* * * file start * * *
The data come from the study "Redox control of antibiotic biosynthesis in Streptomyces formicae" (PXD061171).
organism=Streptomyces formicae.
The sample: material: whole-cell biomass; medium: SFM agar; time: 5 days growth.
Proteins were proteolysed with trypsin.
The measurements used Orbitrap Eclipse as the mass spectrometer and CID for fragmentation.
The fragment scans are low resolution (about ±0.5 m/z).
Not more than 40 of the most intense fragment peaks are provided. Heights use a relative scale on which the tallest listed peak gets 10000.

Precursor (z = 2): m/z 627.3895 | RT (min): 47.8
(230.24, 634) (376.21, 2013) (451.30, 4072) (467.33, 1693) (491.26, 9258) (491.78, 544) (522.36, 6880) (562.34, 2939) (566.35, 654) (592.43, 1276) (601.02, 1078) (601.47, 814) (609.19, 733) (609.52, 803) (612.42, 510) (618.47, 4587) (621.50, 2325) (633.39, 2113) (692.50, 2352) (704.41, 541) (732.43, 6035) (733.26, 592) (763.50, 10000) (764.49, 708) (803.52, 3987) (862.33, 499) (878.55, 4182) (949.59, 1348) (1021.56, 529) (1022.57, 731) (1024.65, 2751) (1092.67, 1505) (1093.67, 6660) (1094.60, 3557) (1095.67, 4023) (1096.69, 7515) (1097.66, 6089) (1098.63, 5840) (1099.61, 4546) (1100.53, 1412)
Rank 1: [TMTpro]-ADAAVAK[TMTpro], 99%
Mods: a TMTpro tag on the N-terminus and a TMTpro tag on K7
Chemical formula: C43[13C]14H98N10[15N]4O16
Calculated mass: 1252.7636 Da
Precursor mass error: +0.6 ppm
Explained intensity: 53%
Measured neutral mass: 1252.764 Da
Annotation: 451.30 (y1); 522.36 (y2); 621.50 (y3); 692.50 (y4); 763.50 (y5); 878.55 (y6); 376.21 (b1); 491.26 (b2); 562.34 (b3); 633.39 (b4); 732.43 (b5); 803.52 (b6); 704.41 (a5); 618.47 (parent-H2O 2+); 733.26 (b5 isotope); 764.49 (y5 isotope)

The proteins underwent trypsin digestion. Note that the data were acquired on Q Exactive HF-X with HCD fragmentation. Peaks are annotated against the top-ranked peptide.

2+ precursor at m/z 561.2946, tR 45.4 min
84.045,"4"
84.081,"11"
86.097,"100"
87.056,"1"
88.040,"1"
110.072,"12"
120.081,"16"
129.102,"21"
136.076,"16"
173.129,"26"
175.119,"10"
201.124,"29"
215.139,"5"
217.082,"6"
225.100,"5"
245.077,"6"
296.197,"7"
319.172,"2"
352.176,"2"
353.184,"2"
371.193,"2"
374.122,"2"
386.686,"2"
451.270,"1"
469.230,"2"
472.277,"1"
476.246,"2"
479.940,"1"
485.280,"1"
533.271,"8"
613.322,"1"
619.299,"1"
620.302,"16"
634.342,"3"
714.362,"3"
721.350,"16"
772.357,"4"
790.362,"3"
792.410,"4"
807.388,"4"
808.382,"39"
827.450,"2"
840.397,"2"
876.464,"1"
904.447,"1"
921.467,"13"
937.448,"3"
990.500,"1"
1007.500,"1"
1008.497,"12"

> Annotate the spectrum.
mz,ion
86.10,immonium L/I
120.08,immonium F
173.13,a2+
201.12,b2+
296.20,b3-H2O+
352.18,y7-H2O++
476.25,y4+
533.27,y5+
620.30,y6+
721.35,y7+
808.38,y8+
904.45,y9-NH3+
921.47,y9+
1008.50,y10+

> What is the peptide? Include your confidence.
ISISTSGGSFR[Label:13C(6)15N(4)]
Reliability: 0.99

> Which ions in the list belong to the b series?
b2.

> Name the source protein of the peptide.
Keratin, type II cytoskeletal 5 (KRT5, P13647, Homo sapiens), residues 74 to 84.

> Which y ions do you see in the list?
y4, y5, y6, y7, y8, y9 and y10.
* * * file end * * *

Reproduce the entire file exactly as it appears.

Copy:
The data come from the study "Redox control of antibiotic biosynthesis in Streptomyces formicae" (PXD061171).
organism=Streptomyces formicae.
The sample: material: whole-cell biomass; medium: SFM agar; time: 5 days growth.
Proteins were proteolysed with trypsin.
The measurements used Orbitrap Eclipse as the mass spectrometer and CID for fragmentation.
The fragment scans are low resolution (about ±0.5 m/z).
Not more than 40 of the most intense fragment peaks are provided. Heights use a relative scale on which the tallest listed peak gets 10000.

Precursor (z = 2): m/z 627.3895 | RT (min): 47.8
(230.24, 634) (376.21, 2013) (451.30, 4072) (467.33, 1693) (491.26, 9258) (491.78, 544) (522.36, 6880) (562.34, 2939) (566.35, 654) (592.43, 1276) (601.02, 1078) (601.47, 814) (609.19, 733) (609.52, 803) (612.42, 510) (618.47, 4587) (621.50, 2325) (633.39, 2113) (692.50, 2352) (704.41, 541) (732.43, 6035) (733.26, 592) (763.50, 10000) (764.49, 708) (803.52, 3987) (862.33, 499) (878.55, 4182) (949.59, 1348) (1021.56, 529) (1022.57, 731) (1024.65, 2751) (1092.67, 1505) (1093.67, 6660) (1094.60, 3557) (1095.67, 4023) (1096.69, 7515) (1097.66, 6089) (1098.63, 5840) (1099.61, 4546) (1100.53, 1412)
Rank 1: [TMTpro]-ADAAVAK[TMTpro], 99%
Mods: a TMTpro tag on the N-terminus and a TMTpro tag on K7
Chemical formula: C43[13C]14H98N10[15N]4O16
Calculated mass: 1252.7636 Da
Precursor mass error: +0.6 ppm
Explained intensity: 53%
Measured neutral mass: 1252.764 Da
Annotation: 451.30 (y1); 522.36 (y2); 621.50 (y3); 692.50 (y4); 763.50 (y5); 878.55 (y6); 376.21 (b1); 491.26 (b2); 562.34 (b3); 633.39 (b4); 732.43 (b5); 803.52 (b6); 704.41 (a5); 618.47 (parent-H2O 2+); 733.26 (b5 isotope); 764.49 (y5 isotope)

The proteins underwent trypsin digestion. Note that the data were acquired on Q Exactive HF-X with HCD fragmentation. Peaks are annotated against the top-ranked peptide.

2+ precursor at m/z 561.2946, tR 45.4 min
84.045,"4"
84.081,"11"
86.097,"100"
87.056,"1"
88.040,"1"
110.072,"12"
120.081,"16"
129.102,"21"
136.076,"16"
173.129,"26"
175.119,"10"
201.124,"29"
215.139,"5"
217.082,"6"
225.100,"5"
245.077,"6"
296.197,"7"
319.172,"2"
352.176,"2"
353.184,"2"
371.193,"2"
374.122,"2"
386.686,"2"
451.270,"1"
469.230,"2"
472.277,"1"
476.246,"2"
479.940,"1"
485.280,"1"
533.271,"8"
613.322,"1"
619.299,"1"
620.302,"16"
634.342,"3"
714.362,"3"
721.350,"16"
772.357,"4"
790.362,"3"
792.410,"4"
807.388,"4"
808.382,"39"
827.450,"2"
840.397,"2"
876.464,"1"
904.447,"1"
921.467,"13"
937.448,"3"
990.500,"1"
1007.500,"1"
1008.497,"12"

> Annotate the spectrum.
mz,ion
86.10,immonium L/I
120.08,immonium F
173.13,a2+
201.12,b2+
296.20,b3-H2O+
352.18,y7-H2O++
476.25,y4+
533.27,y5+
620.30,y6+
721.35,y7+
808.38,y8+
904.45,y9-NH3+
921.47,y9+
1008.50,y10+

> What is the peptide? Include your confidence.
ISISTSGGSFR[Label:13C(6)15N(4)]
Reliability: 0.99

> Which ions in the list belong to the b series?
b2.

> Name the source protein of the peptide.
Keratin, type II cytoskeletal 5 (KRT5, P13647, Homo sapiens), residues 74 to 84.

> Which y ions do you see in the list?
y4, y5, y6, y7, y8, y9 and y10.